The number e as a limit
We have defined the natural logarithm as an integral, an 'area' under the rectangular hyperbola: Then we can define number e as the positive number at which log(e)=1: We could approximate its value using rectangles. But there is another popular definition of number e as a limit (related with compound interest): These two definitions refer to the same number and we are going to see an intuitive approach to this. To study the limit you can consider, for each n, a series of rectangles whose bases are determined by the numbers It is not difficult to see that there are n rectangles and that the area of each rectangles is 1/n (You need to make some calculations). Then the total area is 1. The last term of this series is an approximation by default of number e. With more and more rectangles (bigger n) the approximation becomes better and better:
Then we conclude that Using the applet you can see that the 'convergence' to number e is slow (to get a good approximations you need a big n). There are better ways to calculate the value of e but this is a good approach to understand the idea of logarithm, integral and limit. REFERENCES
A. I. Markushevich, Areas and Logarithms, D.C. Heath and Company, 1963.
Füsum Akman, Proofs Without Words Under the Magic Curve. The Mathematical Association of America (Classroom capsules).
Serge Lang, A First Course in Calculus, Third Edition, AddisonWesley Publishing Company.
Tom M. Apostol, Calculus, Second Edition, John Willey and Sons, Inc.
Michael Spivak, Calculus, Third Edition, PublishorPerish, Inc.
Otto Toeplitz, The Calculus, a genetic approach, The University of Chicago Press, 1963.
Kenneth A. Ross, Elementary Analysis: The Theory of Calculus, SpringerVerlag New York Inc., 1980.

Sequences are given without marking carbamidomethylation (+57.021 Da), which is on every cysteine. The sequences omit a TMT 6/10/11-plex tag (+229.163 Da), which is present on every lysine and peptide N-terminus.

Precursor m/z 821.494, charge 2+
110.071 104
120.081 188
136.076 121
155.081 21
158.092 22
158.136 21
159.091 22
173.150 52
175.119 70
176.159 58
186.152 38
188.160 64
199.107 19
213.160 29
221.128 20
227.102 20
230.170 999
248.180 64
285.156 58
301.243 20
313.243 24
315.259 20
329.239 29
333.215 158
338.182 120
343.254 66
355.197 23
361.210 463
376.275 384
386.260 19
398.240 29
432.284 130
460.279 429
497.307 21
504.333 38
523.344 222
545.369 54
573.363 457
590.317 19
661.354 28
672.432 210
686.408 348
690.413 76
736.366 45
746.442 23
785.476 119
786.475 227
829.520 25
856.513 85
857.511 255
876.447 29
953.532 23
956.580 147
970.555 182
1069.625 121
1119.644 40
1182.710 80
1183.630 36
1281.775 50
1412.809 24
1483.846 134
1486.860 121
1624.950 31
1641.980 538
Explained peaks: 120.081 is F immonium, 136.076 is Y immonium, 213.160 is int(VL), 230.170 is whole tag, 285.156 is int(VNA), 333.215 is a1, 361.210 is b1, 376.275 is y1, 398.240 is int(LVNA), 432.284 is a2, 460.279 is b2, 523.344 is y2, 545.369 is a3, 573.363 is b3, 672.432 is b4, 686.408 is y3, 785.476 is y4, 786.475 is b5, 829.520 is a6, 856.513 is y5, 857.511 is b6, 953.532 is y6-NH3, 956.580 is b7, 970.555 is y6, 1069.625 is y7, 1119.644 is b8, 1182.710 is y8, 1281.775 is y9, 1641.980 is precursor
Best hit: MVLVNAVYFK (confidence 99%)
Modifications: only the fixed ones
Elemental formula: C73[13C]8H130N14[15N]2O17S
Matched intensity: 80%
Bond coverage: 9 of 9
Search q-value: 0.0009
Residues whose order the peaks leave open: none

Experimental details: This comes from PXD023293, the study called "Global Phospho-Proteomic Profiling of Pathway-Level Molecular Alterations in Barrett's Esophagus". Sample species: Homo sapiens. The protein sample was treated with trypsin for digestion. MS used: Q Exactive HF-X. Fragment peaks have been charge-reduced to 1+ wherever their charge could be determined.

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We can study several properties of exponential functions, their derivatives and an introduction to the number e.
Using the integral of the equilateral hyperbola we can define a new function that is the natural logarithm function.
The natural logaritm can be defined using the integral of the rectangular hiperbola. In this page we are going to see an important property of this integral. Using this property you can justify that the logarithm of a product is the sum of the logarithms.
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Different hyperbolas allow us to define different logarithms functions and their inversas, exponentials functions.
Mercator published his famous series for the Logarithm Function in 1668. Euler discovered a practical series to calculate.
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Monotonic functions in a closed interval are integrable. In these cases we can bound the error we make when approximating the integral using rectangles.
If we consider the lower limit of integration a as fixed and if we can calculate the integral for different values of the upper limit of integration b then we can define a new function: an indefinite integral of f.